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By Staff | May 31, 2013

Comments from a subscriber: “David – I just finished reading your commentary on the farm bill and having a problem figuring out why you are so upset about the extension of the 2008 farm bill besides that the Republican leadership stretched it a bit about not having the votes.

“If this ethanol thing doesn’t turn around soon there are going to be some things that us farmers are not going to like with this corn market this fall. As you well know, the ethanol market is being set by the corn market and not the fuel market, which will not be good if it locksteps the corn market down.

“That direct payment will look pretty good if we have $4 corn next fall.”

Regarding the direct payment, yes it would. It will be ironic when they take the direct payment away just when we needed it again. The “ethanol thing” may not be as bad as it appears. Cheaper corn will make ethanol more competitive. If, as you say, the ethanol price falls with the corn price, ethanol should become more attractive to discretionary blenders’.

It is doubtful, despite all the huffing and puffing that the petroleum caucus is putting into blowing the biofuel house down, that they will succeed. Their political successes limited to the U.S. House and that is not enough to force any change to the Renewable Fuels Standard.

The next problem that would be a challenge to the ethanol industry is the blend wall. As the subscriber suggested, if corn gets cheap, ethanol producers will ramp up and ethanol can get cheap. Ethanol can get really cheap if the blend wall limits market access relative to production creating burdensome ethanol stocks.

Ethanol production has ramped up in recent data and stocks have declined which suggests ethanol demand is good. The coming battle will form around ethanol market access. The petroleum industry is throwing in its means to deny market access to ethanol. The E-10 blend represents a cap on ethanol consumption and the oil boys are doing everything they can to block E-15.

So what we face is a situation where ethanol production will be getting a green light as corn stocks’ tightness moderates and prices fall, but it could be like getting all dressed up with no party to go to when the added production slams into the blend wall. Ironically, the blend wall would be hit short of the 15 billion gallon, corn-based RFS.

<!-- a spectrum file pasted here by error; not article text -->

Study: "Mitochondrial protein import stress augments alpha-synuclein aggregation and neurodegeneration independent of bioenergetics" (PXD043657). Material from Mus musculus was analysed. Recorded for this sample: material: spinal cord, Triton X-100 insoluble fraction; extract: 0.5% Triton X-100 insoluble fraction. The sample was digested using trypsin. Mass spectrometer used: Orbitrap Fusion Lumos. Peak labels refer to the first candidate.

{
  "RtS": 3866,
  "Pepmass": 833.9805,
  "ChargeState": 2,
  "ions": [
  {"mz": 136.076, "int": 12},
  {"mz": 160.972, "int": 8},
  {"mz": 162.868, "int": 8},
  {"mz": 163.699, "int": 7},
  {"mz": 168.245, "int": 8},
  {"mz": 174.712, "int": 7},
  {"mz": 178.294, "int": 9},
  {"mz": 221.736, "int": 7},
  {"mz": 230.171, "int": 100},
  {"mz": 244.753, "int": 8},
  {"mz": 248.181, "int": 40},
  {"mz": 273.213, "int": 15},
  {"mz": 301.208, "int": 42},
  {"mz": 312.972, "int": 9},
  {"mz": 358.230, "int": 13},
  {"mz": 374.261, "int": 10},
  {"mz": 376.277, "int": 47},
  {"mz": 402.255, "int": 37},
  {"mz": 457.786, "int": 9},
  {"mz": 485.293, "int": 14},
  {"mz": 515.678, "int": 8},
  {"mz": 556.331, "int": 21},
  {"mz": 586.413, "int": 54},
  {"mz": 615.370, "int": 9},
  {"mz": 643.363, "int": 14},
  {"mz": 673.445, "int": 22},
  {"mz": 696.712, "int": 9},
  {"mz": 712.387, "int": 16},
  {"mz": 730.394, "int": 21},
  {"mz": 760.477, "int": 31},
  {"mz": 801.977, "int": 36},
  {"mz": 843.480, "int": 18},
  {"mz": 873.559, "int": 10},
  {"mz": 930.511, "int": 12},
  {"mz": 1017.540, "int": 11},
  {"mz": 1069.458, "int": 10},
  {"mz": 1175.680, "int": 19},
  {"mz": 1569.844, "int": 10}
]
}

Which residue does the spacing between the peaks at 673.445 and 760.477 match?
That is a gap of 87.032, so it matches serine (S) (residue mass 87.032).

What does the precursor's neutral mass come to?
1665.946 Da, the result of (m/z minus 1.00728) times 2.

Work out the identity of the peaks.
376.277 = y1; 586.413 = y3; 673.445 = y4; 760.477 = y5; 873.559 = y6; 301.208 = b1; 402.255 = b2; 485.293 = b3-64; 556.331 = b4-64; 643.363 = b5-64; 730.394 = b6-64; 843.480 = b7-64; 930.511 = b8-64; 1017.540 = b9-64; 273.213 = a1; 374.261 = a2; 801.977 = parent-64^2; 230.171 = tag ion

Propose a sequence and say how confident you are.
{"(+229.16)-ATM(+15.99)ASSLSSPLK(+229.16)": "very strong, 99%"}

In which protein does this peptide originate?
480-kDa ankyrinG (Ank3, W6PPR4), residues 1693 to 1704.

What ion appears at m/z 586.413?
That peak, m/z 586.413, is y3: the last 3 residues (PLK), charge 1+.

They are working to ramp up cellulosic ethanol production, but there may be no market access for any of it if corn-based ethanol production responds to a more plentiful corn supply and utilizes all the ethanol market capacity.

The master plan of the petroleum industry is to beef up the blend wall so that the ethanol industry slams into it, doing as much damage and disruption to biofuels industries resulting from the collision.

This will allow them to tout how flawed the system is so that they will argue getting rid of it. In other words, they are preparing to ambush the ethanol industry at the blend wall. The cellulosic ethanol industry has no market until the wall is taken down.

As to the farm bill, we are back to where we started last year with House and Senate ag committees both advancing versions of the farm bill. This is where it all stopped last year as House GOP leadership refused to advance their bill to the floor. The reason was not because of some benevolence to farmers wanting us to get another year of direct payments, it was because they wanted to gut and hang the farm bill so that no one would ever recognize it again.

The conservative mindset sees food stamps as government waste and crop insurance subsidies as corporate welfare. They had a bill out of committee that cut $30 billion and they wanted $100 billion hoping to win the White House and turn plowshares into more guns. That plan fell apart with the election outcome so essentially what they did is waste another year’s direct payments. They lied about not having the bi-partisan votes to pass a bill.

They should have passed the farm bill last year and moved on to the important fiscal issues that threaten this country. Congress reminds me of my dog, Lucy. When she goes outside to relieve herself, her attention gets diverted from the task as her nose takes her in every direction smelling all the other dogs’ deposits, so that she forgets what she is there for.

I think that Congress has absolutely forgotten what it is there for, instead running here and there with its nose chasing every pile of crap out there. Its response recently to the “new IRS scandals” is nothing but more fire hydrants to draw attention away from its real job, proving again that lawmakers have no more collective brain power than a King Charles Spaniel to stay focused.

Congress is off again into political la-la land claiming to represent our interests when it shows no clue of really understanding what it should be doing or how to do it. It criticizes others’ credibility while having none of its own, which makes it increditably hypocritical. My dog eventually gets her job done which is more than you can say for Congress.

David Kruse is president of CommStock Investments Inc., author and producer of The CommStock Report, an ag commentary and market analysis available daily by radio and by subscription on DTN/FarmDayta and the Internet.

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